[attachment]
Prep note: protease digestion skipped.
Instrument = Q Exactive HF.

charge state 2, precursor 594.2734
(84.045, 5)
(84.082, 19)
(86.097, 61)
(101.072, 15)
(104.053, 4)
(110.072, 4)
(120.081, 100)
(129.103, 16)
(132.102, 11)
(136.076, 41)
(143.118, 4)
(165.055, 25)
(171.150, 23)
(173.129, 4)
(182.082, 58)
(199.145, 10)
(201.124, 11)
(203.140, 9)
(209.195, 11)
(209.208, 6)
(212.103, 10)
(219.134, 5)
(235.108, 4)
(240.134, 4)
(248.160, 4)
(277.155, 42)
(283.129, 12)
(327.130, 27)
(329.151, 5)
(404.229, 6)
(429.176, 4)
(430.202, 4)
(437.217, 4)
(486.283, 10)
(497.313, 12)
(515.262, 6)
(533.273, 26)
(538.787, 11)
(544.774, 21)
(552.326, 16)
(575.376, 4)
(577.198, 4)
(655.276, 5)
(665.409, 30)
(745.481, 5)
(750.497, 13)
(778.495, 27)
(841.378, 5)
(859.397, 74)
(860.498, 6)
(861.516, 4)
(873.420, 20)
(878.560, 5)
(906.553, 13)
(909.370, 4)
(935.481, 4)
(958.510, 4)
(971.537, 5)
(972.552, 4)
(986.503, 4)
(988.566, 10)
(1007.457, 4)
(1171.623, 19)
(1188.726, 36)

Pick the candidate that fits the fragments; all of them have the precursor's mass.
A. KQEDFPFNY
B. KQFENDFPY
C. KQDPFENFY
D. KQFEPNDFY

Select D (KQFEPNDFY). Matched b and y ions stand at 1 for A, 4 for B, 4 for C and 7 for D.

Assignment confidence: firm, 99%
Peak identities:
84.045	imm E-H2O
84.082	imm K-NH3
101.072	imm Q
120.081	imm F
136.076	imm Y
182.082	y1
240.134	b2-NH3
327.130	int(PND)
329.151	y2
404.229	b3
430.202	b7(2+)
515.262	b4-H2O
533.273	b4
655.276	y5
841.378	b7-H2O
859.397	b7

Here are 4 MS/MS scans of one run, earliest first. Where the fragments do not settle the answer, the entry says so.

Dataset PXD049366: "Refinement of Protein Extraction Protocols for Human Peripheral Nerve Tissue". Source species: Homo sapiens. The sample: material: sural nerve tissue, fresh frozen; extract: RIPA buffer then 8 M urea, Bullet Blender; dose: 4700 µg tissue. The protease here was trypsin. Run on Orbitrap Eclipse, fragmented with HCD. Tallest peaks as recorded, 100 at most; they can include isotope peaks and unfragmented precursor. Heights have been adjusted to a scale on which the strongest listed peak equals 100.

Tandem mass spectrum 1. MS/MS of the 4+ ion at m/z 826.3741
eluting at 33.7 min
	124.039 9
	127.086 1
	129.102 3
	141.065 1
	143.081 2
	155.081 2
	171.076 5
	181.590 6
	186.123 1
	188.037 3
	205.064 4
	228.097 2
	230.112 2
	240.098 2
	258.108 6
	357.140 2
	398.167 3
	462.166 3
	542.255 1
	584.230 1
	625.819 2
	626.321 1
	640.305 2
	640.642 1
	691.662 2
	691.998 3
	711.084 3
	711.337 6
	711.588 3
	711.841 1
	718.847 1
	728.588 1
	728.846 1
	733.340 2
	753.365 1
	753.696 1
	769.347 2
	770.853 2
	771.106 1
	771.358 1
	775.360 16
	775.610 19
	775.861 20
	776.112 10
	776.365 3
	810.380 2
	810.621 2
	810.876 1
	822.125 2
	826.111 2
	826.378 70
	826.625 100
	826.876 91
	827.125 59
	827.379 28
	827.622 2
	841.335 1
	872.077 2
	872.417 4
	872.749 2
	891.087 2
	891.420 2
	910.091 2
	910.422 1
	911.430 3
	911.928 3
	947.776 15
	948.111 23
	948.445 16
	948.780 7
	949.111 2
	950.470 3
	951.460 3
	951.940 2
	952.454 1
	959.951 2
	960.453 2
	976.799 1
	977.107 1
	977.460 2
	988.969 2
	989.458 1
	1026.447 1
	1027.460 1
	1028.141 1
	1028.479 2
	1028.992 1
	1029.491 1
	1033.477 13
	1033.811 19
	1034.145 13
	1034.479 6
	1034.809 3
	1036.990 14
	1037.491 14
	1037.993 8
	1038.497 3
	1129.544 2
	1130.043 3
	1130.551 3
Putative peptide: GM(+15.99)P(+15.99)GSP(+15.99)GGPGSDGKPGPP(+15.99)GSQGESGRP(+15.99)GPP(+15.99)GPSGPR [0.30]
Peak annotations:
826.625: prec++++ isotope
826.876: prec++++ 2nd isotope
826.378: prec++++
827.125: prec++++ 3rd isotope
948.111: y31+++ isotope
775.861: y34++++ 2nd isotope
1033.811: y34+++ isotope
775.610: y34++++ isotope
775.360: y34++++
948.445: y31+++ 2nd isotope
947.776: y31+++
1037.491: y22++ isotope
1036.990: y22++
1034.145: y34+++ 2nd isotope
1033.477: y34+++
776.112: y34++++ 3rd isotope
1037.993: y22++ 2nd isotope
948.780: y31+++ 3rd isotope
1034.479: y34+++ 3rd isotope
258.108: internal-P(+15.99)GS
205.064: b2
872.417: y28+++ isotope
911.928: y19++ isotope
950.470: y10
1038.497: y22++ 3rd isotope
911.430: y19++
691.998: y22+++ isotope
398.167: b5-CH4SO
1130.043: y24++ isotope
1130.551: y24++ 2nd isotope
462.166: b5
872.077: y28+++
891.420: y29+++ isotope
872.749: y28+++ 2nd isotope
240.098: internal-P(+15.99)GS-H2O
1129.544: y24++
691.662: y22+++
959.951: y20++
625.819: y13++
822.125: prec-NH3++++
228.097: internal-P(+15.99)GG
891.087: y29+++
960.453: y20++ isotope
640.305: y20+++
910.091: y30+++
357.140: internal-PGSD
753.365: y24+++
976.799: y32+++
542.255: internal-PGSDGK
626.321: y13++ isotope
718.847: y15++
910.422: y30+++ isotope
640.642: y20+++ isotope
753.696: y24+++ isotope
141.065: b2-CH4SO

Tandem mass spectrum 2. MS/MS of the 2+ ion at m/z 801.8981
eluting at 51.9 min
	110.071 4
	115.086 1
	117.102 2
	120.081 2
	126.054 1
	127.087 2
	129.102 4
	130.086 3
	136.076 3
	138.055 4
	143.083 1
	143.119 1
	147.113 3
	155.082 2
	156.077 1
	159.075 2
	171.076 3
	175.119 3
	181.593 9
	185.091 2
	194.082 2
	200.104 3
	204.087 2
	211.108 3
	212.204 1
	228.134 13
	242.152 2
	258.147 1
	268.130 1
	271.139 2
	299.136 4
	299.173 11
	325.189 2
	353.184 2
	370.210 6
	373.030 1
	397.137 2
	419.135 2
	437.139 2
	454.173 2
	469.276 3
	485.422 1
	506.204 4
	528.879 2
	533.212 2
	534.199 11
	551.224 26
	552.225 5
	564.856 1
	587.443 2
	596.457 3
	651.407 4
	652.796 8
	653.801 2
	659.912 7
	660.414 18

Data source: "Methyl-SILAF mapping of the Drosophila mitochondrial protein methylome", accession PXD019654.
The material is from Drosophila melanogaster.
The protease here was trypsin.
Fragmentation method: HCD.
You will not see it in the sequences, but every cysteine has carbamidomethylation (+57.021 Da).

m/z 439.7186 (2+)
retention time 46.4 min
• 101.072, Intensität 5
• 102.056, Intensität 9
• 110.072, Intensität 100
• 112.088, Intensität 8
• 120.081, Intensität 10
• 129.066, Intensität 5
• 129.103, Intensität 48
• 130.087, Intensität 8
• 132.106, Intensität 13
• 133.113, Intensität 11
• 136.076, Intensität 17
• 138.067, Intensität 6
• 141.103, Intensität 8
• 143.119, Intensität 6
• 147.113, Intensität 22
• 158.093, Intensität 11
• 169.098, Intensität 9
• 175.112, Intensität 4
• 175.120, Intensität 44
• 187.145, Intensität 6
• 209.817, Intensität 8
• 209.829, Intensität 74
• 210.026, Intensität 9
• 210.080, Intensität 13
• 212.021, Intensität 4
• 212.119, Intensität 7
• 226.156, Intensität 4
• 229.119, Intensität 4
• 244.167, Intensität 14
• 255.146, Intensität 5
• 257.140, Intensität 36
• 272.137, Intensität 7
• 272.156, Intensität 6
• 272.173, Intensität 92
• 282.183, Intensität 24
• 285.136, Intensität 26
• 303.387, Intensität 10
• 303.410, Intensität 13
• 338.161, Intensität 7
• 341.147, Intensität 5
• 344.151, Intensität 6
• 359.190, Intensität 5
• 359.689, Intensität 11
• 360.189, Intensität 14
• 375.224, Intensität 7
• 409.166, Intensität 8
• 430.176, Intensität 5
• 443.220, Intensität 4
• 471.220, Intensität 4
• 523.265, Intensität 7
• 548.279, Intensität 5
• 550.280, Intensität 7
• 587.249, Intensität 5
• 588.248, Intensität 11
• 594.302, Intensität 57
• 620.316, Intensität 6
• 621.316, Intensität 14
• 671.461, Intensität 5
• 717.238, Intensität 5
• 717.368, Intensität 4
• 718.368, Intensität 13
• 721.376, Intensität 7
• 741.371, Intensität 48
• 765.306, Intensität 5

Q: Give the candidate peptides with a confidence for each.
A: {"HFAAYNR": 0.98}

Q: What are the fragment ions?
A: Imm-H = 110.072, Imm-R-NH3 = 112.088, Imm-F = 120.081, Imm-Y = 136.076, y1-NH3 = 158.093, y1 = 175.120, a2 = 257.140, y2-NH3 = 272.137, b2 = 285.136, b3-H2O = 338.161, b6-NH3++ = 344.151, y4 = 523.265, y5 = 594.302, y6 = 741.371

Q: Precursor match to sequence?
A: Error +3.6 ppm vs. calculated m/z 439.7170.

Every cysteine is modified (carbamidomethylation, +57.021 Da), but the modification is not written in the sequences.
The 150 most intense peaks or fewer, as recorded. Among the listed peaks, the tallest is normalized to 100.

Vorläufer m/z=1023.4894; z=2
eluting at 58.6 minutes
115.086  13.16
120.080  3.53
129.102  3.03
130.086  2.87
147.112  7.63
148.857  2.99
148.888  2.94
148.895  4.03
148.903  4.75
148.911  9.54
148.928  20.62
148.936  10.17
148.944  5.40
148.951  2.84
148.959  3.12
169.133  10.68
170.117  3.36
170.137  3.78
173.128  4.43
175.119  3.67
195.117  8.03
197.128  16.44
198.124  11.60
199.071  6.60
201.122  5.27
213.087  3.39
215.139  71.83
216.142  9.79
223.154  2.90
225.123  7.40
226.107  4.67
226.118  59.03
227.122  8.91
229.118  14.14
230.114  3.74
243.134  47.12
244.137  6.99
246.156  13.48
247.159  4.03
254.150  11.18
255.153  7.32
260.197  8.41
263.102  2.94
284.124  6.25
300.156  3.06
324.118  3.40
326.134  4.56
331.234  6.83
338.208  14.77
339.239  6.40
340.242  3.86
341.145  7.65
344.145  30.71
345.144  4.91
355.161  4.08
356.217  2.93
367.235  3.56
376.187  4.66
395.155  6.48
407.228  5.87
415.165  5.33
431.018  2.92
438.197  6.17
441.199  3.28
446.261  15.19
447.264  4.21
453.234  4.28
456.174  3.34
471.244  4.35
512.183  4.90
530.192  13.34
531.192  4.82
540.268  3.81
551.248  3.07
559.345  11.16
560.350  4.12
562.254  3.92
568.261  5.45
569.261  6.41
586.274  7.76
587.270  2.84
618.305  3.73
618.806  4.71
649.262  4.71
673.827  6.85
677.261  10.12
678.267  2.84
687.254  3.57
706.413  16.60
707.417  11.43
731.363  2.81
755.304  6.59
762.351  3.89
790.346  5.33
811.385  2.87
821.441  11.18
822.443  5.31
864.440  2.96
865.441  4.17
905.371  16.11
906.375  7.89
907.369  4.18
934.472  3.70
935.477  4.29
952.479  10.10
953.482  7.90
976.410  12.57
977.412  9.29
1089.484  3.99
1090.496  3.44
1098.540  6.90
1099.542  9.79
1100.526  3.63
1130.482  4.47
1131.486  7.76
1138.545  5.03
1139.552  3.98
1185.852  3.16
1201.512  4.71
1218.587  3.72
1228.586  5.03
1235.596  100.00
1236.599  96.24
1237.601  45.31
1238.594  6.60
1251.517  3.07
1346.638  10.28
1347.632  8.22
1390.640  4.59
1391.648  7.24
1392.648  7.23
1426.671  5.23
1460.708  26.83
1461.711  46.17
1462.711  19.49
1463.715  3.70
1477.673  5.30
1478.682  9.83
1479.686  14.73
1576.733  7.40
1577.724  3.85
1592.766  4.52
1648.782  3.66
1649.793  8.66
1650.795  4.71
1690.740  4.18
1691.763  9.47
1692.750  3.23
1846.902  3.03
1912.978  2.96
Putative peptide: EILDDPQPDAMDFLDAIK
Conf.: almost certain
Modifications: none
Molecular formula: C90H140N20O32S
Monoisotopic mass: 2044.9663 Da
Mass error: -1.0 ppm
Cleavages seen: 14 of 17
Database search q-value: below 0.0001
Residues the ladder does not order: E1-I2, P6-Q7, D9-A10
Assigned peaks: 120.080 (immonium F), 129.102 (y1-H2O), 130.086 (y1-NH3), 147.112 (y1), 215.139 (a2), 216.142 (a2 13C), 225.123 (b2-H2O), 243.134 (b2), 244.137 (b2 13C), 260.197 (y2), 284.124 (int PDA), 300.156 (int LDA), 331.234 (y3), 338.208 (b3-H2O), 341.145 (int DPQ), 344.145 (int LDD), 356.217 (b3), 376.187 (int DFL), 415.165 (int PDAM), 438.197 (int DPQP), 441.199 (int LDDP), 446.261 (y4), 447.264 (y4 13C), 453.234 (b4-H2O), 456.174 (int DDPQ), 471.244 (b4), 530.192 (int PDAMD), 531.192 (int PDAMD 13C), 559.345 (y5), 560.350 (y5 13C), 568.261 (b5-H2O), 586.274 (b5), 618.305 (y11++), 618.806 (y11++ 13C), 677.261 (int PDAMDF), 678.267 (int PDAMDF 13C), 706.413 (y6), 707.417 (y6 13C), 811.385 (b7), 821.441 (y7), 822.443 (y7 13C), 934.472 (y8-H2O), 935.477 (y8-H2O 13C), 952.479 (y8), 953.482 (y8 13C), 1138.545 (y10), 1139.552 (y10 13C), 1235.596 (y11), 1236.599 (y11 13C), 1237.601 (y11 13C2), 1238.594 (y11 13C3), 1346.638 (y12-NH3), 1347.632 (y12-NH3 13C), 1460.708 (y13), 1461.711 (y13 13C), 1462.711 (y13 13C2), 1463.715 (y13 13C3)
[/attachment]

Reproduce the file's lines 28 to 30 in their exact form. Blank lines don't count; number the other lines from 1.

(248.160, 4)
(277.155, 42)
(283.129, 12)